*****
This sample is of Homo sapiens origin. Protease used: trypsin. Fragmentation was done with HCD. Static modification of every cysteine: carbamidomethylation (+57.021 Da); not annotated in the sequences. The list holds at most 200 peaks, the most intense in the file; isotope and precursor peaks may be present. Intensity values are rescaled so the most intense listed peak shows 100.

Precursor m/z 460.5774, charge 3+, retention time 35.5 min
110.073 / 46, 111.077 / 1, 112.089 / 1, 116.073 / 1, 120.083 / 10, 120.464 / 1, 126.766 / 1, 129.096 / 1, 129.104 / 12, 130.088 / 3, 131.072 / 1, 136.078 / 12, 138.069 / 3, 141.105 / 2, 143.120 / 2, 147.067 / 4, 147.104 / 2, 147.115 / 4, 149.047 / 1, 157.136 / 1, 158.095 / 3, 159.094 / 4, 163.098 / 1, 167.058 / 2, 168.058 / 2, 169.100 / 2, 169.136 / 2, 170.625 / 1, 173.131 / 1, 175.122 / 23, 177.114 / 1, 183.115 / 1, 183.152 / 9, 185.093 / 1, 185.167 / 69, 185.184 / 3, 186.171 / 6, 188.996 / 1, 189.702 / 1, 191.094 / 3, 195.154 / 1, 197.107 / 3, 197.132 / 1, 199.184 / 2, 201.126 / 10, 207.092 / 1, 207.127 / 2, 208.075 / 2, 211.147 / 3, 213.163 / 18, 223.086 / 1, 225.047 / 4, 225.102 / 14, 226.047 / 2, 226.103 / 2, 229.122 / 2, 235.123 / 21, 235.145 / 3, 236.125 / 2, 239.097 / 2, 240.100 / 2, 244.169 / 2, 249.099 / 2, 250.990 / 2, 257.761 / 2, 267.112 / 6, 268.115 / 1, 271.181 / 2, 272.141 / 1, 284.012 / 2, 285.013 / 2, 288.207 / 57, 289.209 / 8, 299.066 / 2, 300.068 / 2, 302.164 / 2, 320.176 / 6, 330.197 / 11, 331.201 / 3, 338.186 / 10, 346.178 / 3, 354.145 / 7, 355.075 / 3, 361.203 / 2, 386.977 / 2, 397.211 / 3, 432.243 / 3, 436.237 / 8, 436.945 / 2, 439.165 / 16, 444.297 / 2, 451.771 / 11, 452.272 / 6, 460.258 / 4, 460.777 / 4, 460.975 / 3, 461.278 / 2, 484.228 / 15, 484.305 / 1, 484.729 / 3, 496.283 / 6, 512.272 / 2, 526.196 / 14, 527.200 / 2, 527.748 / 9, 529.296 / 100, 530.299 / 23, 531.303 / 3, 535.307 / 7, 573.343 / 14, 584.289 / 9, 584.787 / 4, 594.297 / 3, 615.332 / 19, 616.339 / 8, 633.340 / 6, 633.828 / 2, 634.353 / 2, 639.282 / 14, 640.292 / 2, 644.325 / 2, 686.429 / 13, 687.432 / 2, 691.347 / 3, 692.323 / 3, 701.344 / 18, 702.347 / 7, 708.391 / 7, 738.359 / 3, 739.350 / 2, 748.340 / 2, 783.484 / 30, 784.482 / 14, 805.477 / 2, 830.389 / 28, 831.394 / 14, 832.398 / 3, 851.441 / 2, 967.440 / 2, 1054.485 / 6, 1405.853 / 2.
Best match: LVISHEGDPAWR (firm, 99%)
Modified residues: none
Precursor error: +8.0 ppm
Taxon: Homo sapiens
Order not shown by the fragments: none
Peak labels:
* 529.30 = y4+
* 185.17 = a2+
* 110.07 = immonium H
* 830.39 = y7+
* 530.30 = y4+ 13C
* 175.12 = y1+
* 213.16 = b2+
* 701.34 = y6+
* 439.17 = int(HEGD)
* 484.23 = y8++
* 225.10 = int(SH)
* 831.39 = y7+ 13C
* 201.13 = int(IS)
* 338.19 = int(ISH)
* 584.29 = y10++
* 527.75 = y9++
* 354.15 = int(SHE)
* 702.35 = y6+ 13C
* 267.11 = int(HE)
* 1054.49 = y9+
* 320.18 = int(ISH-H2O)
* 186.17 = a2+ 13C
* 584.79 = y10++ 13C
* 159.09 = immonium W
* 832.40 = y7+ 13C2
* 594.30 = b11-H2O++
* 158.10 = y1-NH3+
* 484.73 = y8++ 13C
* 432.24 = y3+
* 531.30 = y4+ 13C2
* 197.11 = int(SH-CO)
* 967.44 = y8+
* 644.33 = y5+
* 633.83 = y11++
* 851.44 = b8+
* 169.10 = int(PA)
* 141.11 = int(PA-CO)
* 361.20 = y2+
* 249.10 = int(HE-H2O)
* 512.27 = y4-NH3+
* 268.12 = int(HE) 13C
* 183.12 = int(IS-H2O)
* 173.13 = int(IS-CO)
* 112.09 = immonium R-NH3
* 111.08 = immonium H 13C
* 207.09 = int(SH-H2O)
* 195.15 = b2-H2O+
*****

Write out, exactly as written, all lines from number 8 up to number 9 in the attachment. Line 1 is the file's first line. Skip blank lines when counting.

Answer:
Order not shown by the fragments: none
Peak labels: